- A brand of Franciscans
Cappuccino coffee is currently a popular hot drink shared by many to accompany friendship and conversation. Interestingly though, it was so named originally because Italians saw its colour resembling the familiar brown robe of the CAPUCHIN friar.
In recent years some Australian Catholics have become familiar with the spiritual calibre of a visiting Capuchin preacher Fr Raniero Cantalamessa. He is the humble, joyful, prayerful and gifted Capuchin chosen by Pope John Paul II to fill the office of Preacher to the Papal Household - a position he's held now for almost 30 years! This preaching office has been exclusively reserved to Capuchin Friars since 1743!
Most people also, have heard of Padre Pio. This Capuchin mystic and stigmatist, who died in 1968, bore the marks of Christ's wounds in his hands, feet and side for over 50 years. Though confined most years to the one friary of San Giovanni Rotondo near Foggia, Italy, his gift of miracles, bi-location, and the ability to read the heart of his penitents, were only a few of the ways in which the Lord used him to touch with conversion the lives of innumerable pilgrims drawn to see him and scores of others in distant lands unable to journey there. An unforgettable privilege, which perhaps many still alive can never forget, was to be present at the celebration of one of his daily Masses. Padre Pio, during that one and a half hours, in the presence of a packed church of people, witnessed to, in the flesh, and re-lived the moments of Christ's bitter sufferings and death. The reality of this fact was evidenced by the atmosphere of reverent silence during which you could hear a pin drop - a surprising and amazing point to one who is accustomed to the boisterousness of Italians even when in church.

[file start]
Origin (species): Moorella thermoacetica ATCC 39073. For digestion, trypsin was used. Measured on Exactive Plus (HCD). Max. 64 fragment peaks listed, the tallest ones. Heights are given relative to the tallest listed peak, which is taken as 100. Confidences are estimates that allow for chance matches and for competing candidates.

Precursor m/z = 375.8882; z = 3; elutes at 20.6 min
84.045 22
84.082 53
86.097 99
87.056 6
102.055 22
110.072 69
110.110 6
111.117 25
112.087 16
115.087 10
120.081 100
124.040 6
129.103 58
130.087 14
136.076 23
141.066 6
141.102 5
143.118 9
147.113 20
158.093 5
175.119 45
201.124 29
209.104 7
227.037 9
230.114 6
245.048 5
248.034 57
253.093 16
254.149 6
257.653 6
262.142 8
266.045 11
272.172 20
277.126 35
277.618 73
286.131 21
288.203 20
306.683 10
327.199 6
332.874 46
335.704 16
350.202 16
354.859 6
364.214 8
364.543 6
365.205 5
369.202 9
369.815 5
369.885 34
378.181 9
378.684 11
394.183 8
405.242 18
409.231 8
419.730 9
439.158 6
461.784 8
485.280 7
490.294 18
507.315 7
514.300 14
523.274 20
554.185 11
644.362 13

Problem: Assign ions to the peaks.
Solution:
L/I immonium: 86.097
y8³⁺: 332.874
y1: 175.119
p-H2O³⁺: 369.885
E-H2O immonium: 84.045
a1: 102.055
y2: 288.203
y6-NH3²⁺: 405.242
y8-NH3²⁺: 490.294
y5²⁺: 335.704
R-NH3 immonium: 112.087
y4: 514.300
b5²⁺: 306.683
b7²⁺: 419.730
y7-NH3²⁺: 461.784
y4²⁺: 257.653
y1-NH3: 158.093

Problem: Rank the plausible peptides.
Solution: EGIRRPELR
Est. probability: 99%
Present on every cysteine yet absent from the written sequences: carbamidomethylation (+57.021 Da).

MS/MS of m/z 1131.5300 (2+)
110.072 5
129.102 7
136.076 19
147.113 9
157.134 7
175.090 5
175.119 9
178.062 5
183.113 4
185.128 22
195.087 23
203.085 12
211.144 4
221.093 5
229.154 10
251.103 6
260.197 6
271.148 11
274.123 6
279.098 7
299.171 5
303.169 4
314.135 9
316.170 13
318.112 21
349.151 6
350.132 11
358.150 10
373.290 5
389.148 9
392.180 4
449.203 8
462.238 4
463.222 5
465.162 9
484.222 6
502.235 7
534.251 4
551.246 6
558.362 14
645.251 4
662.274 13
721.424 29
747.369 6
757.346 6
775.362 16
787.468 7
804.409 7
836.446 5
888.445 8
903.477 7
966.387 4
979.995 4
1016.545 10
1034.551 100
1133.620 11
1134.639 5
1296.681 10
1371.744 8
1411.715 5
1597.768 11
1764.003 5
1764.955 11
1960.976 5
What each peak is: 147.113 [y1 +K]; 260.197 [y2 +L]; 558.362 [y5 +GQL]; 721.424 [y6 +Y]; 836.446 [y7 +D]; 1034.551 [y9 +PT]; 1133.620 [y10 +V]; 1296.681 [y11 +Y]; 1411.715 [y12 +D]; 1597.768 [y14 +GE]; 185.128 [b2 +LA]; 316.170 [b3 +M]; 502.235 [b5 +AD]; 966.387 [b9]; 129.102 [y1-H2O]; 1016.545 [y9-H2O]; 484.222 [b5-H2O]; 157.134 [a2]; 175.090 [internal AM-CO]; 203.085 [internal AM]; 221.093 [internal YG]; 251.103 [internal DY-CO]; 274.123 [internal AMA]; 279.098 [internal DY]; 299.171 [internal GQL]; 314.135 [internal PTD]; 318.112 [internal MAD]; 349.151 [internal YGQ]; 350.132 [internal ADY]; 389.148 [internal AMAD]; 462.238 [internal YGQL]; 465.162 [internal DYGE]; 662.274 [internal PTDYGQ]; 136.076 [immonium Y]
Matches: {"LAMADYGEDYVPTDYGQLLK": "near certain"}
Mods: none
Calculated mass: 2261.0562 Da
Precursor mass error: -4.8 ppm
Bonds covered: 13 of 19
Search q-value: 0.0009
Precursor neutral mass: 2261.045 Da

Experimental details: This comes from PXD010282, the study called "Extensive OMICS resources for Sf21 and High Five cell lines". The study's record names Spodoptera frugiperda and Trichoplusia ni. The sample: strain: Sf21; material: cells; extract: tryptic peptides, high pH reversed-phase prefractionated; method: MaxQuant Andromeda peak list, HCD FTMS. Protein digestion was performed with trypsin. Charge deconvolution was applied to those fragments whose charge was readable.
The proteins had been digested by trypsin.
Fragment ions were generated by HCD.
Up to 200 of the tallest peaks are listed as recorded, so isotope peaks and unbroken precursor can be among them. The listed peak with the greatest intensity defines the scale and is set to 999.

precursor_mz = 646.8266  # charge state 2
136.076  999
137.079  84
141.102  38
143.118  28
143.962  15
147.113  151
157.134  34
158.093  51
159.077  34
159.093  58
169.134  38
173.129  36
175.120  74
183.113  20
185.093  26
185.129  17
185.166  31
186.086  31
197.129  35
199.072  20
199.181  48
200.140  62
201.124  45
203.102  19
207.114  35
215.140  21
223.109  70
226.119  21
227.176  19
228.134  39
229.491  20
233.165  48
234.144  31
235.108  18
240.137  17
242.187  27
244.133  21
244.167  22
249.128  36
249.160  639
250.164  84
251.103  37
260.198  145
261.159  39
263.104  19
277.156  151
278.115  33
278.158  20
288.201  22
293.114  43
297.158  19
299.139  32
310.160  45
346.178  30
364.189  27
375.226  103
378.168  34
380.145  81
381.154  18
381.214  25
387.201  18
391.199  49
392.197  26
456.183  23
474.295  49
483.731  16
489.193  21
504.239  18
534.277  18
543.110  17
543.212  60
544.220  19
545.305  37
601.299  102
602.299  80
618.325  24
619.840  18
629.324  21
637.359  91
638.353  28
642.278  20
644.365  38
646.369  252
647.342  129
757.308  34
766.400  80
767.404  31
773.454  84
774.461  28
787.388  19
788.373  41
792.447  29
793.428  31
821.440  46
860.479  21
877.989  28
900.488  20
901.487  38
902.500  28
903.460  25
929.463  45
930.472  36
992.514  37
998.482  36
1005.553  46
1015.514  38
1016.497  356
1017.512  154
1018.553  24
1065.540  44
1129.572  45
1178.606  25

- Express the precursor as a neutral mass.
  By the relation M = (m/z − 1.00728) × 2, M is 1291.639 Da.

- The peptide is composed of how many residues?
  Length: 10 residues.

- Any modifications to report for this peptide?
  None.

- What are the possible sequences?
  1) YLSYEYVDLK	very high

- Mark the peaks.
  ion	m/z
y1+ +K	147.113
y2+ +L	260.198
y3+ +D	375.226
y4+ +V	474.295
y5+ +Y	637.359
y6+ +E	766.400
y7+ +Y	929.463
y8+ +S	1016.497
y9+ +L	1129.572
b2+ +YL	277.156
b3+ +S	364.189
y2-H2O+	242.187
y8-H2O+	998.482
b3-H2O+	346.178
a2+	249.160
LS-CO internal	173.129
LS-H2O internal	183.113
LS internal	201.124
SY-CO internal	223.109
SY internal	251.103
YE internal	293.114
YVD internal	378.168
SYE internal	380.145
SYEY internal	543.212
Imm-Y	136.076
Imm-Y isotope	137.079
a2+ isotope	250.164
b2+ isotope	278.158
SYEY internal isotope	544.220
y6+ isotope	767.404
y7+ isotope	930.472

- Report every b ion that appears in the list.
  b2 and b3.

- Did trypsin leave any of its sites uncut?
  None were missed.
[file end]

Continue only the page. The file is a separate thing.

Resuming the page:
What is not so well known to present day Australian Catholics is that the Capuchin sons of St Francis did pioneering work here in Australia in the late 1800's. Elzear Torreggiani, a Capuchin, was the second bishop of Armidale (NSW). To read more on this go to: Prior to World War II
A second wave of Capuchins arrived in 1945 and have since established the Order here and have now been serving the Australian Church for more than sixty years. To read more on this go to: Post World War II